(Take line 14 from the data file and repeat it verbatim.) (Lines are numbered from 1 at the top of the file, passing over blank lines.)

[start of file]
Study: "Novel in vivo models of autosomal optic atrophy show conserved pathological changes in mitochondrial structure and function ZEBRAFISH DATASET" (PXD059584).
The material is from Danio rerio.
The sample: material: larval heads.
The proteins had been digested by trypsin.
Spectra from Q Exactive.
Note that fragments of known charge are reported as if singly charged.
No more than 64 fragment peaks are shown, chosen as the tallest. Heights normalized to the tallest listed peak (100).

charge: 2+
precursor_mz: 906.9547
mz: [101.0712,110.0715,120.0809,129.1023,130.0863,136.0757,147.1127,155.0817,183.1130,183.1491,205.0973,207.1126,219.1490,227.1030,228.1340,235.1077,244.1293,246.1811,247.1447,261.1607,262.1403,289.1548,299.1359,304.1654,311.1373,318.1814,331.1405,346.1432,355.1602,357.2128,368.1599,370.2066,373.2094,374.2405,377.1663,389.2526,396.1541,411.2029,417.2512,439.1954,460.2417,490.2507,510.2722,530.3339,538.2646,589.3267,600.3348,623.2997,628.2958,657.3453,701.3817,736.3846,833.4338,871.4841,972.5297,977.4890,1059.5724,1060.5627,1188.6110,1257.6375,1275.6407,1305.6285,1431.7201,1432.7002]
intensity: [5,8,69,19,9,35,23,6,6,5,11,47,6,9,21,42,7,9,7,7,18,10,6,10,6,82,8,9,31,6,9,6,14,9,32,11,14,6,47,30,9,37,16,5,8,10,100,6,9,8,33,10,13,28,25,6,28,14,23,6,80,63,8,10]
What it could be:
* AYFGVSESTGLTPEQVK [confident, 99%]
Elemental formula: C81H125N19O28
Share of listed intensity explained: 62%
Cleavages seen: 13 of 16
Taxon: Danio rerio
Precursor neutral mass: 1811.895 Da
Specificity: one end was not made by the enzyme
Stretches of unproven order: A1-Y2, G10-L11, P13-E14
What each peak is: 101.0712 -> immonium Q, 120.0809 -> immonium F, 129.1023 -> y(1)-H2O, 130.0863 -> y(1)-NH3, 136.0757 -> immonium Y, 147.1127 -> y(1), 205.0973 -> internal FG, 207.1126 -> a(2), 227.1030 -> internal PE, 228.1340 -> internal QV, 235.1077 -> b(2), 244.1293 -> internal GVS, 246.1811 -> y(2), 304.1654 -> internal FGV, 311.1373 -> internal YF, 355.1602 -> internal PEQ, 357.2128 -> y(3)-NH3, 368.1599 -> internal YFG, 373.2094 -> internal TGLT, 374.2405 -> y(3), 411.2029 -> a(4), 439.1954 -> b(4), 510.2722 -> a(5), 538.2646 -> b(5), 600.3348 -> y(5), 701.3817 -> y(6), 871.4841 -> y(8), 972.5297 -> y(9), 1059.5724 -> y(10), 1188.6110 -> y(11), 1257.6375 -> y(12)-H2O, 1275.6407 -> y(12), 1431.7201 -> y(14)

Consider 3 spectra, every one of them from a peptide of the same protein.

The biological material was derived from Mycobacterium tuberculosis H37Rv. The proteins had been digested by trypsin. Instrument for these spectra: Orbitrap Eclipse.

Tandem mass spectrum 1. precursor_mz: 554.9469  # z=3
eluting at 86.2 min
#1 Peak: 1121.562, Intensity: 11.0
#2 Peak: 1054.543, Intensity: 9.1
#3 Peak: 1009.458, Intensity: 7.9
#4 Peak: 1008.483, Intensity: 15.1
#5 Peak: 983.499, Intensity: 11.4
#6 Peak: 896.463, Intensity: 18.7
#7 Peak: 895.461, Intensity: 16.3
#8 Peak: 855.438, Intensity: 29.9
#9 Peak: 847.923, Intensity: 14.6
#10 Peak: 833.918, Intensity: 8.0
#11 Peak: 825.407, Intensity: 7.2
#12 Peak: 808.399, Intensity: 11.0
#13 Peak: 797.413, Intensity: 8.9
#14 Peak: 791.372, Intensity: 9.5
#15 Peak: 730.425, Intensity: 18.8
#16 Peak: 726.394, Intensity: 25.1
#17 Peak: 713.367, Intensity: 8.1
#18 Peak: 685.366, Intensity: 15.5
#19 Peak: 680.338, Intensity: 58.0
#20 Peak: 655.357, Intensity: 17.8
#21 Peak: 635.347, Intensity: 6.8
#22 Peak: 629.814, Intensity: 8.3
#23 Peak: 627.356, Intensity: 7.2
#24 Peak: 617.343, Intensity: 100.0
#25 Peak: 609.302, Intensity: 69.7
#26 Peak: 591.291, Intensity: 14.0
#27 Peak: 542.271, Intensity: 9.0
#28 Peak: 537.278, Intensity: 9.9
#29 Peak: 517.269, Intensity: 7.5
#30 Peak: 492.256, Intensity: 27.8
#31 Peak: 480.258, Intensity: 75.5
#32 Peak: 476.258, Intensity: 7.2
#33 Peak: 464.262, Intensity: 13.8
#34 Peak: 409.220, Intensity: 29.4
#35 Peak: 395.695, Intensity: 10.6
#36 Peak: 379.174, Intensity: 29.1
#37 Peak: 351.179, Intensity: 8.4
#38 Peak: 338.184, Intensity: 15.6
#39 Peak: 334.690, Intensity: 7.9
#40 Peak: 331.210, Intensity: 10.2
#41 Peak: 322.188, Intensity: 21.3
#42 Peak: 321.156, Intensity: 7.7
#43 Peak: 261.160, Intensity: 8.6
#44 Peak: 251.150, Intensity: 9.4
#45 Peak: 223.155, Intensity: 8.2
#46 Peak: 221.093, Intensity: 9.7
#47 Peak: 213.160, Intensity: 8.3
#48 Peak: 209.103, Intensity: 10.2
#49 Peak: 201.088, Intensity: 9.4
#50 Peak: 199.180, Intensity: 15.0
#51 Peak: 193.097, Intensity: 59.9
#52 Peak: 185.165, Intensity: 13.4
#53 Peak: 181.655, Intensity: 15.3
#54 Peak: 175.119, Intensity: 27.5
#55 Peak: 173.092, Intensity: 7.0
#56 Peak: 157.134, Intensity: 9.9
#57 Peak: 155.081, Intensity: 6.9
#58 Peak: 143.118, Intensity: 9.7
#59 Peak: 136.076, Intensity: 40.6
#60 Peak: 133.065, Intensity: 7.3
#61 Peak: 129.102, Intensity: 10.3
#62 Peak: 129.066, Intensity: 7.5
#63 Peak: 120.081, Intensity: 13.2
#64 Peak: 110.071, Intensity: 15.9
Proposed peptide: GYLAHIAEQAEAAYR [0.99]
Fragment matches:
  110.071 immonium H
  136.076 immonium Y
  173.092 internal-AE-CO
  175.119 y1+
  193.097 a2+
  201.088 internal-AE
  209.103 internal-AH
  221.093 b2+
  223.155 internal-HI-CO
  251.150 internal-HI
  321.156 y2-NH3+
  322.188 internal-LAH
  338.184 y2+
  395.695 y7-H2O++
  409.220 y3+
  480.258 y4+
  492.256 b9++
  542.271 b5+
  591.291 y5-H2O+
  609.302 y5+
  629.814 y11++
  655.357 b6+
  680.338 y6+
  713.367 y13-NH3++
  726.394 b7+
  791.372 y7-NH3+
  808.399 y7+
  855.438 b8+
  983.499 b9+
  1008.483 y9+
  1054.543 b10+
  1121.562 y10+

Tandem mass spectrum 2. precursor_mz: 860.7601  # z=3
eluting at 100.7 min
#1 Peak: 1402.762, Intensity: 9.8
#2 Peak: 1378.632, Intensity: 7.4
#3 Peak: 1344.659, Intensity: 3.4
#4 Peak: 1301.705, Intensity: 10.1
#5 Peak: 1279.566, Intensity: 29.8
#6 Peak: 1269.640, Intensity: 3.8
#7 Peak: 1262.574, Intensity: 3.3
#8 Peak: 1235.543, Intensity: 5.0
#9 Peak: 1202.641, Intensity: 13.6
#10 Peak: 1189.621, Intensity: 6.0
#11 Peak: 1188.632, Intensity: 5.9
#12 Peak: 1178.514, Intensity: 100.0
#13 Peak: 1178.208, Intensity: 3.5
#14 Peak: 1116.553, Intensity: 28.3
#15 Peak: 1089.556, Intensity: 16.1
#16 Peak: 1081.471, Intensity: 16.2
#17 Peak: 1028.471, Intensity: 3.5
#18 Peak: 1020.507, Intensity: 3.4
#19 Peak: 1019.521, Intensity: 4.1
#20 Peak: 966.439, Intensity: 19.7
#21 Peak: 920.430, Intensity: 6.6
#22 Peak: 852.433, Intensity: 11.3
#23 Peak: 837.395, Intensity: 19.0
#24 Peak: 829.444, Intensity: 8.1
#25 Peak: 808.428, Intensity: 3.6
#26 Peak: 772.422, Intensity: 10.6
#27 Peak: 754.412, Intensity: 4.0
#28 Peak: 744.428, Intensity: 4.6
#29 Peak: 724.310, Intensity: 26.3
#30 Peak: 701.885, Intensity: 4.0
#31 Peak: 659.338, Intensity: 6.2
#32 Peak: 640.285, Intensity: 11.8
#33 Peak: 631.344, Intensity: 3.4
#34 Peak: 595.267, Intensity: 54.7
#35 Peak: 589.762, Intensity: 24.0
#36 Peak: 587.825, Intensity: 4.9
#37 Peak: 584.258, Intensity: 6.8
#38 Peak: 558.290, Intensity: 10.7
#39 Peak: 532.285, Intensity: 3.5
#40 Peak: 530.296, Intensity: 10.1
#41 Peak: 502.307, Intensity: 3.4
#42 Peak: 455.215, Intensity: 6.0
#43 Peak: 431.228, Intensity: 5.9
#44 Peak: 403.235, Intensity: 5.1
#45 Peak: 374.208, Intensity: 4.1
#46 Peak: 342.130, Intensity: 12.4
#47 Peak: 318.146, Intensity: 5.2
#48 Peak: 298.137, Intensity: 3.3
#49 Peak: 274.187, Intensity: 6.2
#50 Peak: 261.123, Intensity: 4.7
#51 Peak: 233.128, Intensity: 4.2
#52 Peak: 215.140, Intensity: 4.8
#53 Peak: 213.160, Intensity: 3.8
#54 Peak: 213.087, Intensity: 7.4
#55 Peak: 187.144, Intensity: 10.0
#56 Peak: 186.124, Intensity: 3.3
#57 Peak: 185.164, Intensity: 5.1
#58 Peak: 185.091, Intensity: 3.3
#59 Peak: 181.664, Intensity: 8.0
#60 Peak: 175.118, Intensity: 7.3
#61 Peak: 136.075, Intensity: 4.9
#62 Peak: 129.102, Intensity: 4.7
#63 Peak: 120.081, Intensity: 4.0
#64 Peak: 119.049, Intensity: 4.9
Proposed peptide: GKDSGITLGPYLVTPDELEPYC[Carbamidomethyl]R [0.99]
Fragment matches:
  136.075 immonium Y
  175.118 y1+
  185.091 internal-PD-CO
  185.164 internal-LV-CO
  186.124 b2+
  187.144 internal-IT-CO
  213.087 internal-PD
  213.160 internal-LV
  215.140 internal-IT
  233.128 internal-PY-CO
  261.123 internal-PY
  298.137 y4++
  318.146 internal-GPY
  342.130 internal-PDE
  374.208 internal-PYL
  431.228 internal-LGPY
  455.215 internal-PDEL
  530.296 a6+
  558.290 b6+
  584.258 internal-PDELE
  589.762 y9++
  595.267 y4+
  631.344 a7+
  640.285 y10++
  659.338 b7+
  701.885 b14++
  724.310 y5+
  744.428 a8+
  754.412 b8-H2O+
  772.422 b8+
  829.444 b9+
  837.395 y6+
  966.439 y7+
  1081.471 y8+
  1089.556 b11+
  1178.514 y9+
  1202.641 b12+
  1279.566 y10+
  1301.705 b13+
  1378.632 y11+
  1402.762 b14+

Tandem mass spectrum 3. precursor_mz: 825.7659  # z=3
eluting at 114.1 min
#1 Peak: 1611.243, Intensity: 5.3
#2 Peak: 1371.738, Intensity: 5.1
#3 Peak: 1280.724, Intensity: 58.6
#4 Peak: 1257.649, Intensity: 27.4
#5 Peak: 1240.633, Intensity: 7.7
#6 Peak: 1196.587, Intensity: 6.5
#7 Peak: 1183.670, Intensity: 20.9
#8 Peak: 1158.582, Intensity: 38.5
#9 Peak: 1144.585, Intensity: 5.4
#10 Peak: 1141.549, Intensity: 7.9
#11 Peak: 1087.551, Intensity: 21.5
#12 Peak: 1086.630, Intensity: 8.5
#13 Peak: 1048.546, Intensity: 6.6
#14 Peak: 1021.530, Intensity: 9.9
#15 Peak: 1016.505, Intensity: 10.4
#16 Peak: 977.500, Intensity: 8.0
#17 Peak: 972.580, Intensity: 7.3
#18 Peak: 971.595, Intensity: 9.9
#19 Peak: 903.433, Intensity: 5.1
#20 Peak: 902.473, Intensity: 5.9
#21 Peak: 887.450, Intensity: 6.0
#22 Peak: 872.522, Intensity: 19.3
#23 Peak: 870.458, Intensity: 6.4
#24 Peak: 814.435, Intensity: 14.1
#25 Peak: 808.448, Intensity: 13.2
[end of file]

Elemental formula: C81H125N19O28